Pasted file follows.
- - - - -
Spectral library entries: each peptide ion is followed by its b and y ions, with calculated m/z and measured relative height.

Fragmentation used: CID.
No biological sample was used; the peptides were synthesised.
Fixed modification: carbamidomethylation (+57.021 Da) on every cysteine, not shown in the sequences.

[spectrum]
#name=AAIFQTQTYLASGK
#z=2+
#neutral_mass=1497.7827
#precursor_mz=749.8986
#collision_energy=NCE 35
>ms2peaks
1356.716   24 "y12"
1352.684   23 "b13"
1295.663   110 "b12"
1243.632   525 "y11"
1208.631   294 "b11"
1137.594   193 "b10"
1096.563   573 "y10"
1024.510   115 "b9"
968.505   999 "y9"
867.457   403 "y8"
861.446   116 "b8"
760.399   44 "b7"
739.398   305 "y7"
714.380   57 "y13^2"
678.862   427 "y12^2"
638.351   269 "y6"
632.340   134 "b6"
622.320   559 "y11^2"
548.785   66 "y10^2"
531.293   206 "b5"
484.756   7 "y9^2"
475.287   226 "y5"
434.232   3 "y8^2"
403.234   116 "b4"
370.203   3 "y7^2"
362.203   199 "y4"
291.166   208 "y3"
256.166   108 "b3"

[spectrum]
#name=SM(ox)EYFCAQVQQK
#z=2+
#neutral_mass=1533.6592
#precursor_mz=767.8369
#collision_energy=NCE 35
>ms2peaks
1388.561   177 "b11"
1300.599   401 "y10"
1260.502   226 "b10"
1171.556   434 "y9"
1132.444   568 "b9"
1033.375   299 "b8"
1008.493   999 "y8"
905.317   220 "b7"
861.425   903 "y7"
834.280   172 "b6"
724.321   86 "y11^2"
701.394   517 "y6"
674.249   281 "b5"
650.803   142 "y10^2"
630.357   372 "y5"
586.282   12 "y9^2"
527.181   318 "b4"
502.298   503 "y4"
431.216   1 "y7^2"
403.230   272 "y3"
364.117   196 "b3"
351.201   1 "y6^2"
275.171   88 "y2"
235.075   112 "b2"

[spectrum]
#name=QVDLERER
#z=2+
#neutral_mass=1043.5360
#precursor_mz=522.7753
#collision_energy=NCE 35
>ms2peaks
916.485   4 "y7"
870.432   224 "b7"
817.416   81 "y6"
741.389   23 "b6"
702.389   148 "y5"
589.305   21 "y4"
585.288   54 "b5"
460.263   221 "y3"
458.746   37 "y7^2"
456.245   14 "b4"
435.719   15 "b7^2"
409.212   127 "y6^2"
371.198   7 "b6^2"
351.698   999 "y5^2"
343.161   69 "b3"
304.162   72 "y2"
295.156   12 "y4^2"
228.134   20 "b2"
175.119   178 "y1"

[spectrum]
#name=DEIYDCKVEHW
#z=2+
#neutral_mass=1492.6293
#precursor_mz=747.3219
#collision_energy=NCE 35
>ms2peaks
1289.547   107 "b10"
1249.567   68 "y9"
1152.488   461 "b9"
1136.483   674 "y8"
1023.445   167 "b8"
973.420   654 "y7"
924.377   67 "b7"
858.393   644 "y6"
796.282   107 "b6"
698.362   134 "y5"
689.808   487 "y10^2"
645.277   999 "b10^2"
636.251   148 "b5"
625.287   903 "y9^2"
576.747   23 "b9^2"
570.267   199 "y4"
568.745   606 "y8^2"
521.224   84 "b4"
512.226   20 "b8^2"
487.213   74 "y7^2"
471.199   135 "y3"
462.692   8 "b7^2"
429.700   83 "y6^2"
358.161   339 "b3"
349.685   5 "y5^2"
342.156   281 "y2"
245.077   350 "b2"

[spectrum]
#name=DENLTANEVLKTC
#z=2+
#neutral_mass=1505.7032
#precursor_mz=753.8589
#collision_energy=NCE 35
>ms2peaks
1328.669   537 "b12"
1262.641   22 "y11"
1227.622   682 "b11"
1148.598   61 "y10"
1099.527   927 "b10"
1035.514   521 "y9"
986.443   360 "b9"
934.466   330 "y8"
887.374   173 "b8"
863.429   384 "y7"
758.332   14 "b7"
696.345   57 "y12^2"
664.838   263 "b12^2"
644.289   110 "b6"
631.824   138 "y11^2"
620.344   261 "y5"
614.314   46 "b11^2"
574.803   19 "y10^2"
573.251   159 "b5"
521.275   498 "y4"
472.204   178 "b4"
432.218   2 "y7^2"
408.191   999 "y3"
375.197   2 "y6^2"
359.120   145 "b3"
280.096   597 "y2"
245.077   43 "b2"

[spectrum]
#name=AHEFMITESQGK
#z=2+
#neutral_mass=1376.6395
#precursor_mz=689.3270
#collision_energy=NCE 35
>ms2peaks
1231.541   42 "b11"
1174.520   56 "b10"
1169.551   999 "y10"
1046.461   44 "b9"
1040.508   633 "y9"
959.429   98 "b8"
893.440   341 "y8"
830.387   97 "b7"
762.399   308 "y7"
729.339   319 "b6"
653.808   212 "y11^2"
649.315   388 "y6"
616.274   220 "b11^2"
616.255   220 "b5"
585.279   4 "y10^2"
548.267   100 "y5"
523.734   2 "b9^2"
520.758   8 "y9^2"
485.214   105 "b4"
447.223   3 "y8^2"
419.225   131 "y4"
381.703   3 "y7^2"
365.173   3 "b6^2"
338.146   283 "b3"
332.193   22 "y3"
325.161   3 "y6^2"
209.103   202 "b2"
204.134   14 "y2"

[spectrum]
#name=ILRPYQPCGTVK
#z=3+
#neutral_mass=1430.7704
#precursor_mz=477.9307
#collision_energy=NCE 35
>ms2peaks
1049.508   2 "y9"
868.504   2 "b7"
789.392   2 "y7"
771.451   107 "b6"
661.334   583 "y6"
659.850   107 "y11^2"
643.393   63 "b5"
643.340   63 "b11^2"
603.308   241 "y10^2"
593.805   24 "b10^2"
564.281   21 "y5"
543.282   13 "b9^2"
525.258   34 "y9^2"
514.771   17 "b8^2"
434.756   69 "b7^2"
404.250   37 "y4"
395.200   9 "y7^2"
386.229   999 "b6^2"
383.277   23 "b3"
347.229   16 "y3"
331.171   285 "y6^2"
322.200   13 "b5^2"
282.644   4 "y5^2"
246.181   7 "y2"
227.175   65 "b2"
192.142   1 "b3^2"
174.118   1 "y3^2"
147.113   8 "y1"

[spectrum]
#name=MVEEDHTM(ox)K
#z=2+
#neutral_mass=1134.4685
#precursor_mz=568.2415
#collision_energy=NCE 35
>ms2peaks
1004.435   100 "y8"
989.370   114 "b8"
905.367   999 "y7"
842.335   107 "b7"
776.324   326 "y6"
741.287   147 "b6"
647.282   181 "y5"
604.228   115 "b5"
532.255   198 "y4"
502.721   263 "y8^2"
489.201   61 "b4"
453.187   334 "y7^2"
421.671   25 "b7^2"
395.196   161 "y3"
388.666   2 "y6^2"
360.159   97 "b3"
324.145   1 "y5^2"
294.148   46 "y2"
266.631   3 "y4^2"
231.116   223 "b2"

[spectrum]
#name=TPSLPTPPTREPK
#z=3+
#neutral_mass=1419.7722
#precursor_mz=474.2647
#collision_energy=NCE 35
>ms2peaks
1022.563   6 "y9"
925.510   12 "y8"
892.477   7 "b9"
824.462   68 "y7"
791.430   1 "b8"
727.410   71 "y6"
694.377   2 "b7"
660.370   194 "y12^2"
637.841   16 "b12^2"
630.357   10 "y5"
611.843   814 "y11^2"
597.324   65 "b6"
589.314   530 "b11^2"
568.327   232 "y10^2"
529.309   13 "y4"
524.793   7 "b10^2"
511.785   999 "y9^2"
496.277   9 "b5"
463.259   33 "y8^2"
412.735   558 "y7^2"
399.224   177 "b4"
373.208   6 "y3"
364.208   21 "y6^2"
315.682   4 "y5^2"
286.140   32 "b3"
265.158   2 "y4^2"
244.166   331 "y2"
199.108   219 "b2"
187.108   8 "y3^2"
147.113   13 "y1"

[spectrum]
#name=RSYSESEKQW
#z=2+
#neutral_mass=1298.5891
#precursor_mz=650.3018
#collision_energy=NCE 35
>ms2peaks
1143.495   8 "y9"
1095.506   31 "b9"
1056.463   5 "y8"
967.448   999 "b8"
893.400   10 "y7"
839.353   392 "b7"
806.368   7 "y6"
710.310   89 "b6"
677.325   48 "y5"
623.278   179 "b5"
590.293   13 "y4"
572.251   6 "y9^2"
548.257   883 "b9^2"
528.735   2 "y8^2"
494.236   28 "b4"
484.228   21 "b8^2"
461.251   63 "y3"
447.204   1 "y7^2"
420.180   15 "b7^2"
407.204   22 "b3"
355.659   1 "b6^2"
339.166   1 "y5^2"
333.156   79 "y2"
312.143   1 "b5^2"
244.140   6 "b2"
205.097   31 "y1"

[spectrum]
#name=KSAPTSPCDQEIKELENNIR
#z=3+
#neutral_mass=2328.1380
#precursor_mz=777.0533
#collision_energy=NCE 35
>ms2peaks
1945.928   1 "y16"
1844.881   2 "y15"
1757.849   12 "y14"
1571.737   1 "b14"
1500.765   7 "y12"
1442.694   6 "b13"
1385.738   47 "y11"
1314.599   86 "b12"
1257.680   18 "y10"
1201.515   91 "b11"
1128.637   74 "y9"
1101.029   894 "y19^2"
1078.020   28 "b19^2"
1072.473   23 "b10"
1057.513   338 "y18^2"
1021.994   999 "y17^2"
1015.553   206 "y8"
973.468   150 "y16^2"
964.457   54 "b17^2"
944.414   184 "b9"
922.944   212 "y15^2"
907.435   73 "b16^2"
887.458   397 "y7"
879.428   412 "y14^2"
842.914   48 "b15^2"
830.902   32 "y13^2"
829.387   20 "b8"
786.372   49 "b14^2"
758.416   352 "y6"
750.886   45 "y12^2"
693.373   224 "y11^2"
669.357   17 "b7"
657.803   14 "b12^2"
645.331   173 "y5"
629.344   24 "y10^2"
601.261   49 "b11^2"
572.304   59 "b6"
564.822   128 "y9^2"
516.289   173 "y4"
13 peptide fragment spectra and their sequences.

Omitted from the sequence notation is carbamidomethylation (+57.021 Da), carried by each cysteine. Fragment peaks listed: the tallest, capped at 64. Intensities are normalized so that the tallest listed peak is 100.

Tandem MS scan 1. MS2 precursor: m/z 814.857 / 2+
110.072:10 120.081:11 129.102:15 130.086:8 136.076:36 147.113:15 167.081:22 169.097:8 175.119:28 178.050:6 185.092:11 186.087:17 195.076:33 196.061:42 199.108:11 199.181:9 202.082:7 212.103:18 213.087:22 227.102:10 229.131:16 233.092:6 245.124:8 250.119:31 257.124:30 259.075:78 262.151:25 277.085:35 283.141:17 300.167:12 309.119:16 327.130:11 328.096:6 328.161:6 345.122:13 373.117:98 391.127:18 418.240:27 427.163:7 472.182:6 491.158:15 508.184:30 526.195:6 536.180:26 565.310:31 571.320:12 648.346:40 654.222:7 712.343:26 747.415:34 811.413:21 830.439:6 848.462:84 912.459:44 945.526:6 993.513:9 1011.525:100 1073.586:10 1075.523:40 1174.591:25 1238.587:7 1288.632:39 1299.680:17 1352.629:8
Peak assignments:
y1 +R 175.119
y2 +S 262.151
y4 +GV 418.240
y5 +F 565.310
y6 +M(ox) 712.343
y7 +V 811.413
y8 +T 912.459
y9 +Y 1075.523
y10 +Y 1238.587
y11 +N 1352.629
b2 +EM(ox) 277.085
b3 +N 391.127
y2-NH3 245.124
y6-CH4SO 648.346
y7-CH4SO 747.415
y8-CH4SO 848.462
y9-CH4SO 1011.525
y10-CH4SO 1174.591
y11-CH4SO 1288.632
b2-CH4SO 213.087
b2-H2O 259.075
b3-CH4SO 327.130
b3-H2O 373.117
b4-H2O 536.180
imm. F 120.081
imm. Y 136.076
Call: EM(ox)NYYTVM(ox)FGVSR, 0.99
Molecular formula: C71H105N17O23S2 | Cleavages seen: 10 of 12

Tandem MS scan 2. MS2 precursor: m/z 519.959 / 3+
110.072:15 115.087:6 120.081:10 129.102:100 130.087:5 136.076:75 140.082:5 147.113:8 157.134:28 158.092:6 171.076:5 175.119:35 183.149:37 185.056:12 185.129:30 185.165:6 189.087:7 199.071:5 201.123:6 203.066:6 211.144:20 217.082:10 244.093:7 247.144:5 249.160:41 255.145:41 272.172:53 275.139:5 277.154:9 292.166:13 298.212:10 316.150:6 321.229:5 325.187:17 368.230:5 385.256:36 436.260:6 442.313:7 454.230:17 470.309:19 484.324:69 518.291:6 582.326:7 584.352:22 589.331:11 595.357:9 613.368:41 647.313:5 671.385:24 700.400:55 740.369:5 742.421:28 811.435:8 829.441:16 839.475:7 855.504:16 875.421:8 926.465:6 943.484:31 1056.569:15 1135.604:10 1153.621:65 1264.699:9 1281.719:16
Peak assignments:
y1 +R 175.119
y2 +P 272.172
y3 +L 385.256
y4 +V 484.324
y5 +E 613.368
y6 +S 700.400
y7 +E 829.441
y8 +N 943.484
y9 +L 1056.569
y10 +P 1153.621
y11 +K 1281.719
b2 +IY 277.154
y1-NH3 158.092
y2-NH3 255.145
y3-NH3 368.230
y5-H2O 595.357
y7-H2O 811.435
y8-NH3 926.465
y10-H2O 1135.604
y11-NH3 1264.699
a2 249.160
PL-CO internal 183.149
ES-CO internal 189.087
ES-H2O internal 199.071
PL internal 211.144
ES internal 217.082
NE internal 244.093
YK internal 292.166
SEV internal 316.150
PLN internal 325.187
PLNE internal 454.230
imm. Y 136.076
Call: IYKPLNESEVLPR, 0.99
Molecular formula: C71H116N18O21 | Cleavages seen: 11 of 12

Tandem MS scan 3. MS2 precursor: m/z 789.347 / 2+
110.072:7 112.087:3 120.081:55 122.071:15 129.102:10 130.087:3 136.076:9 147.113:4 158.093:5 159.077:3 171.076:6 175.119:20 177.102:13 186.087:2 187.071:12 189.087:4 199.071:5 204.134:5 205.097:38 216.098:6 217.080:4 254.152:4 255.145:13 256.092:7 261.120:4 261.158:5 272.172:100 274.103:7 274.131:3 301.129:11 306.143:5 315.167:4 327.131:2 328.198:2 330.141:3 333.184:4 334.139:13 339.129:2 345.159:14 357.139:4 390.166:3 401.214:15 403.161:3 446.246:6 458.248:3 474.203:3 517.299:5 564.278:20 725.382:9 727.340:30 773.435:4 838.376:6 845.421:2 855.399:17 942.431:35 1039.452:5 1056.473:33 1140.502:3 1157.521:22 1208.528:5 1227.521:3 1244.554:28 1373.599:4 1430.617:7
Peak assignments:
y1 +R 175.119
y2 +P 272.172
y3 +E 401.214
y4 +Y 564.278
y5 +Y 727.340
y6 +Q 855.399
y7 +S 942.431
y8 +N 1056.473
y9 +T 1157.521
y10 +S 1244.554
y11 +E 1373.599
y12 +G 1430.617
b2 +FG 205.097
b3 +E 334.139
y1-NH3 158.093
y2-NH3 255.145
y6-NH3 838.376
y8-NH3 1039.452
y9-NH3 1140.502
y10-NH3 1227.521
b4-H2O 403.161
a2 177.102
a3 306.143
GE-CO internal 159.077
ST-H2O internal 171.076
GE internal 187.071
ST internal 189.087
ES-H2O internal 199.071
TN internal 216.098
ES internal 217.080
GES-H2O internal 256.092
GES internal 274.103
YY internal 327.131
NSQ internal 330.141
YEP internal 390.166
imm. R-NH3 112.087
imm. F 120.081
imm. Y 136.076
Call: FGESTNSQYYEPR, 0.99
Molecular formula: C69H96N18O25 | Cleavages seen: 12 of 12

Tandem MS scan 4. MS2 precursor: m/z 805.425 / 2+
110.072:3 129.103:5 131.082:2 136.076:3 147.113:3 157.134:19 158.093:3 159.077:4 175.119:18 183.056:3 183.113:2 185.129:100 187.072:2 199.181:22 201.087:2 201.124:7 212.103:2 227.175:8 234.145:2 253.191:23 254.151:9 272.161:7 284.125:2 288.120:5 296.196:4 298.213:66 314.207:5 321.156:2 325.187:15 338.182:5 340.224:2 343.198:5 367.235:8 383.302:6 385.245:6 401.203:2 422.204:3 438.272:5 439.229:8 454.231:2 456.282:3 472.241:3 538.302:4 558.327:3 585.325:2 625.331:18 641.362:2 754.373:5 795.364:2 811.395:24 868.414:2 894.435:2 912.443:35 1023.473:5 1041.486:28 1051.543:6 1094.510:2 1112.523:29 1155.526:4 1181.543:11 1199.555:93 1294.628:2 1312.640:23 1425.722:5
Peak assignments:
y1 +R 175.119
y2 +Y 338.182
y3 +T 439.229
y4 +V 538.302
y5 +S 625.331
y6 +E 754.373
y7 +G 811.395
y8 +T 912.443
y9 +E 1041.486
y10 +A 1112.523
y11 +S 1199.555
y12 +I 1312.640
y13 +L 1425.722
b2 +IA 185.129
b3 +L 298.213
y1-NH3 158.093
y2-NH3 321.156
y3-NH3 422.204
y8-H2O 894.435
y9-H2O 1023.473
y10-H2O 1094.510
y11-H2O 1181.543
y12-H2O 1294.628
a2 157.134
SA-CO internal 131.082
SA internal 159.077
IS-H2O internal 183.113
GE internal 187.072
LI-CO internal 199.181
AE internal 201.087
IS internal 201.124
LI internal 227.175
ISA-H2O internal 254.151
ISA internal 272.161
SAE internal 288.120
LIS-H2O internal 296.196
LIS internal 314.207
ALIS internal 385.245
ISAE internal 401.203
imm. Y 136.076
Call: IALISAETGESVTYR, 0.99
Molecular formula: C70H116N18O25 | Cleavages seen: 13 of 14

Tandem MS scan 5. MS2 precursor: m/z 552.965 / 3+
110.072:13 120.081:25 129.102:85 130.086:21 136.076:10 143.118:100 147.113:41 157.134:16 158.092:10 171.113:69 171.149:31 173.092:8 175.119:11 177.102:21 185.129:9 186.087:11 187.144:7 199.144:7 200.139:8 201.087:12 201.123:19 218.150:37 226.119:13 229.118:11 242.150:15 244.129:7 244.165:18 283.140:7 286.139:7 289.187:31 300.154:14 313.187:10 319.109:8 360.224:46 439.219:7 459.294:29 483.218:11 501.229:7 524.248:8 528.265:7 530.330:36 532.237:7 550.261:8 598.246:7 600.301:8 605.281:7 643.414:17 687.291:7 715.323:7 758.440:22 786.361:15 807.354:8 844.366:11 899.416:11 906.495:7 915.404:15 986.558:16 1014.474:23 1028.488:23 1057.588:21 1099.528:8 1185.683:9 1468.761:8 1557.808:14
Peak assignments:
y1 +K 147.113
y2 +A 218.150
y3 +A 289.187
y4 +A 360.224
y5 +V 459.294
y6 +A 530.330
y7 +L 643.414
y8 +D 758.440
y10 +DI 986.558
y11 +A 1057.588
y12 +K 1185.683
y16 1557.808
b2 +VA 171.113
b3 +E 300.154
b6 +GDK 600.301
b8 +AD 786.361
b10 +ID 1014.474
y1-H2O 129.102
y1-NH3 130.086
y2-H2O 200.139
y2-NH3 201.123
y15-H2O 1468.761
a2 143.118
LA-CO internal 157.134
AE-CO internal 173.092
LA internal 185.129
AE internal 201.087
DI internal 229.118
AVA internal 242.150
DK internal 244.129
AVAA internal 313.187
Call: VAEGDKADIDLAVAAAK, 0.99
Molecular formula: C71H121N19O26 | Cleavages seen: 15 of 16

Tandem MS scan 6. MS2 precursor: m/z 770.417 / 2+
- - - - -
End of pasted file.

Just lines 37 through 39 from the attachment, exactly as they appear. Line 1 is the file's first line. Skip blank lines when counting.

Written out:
362.203   199 "y4"
291.166   208 "y3"
256.166   108 "b3"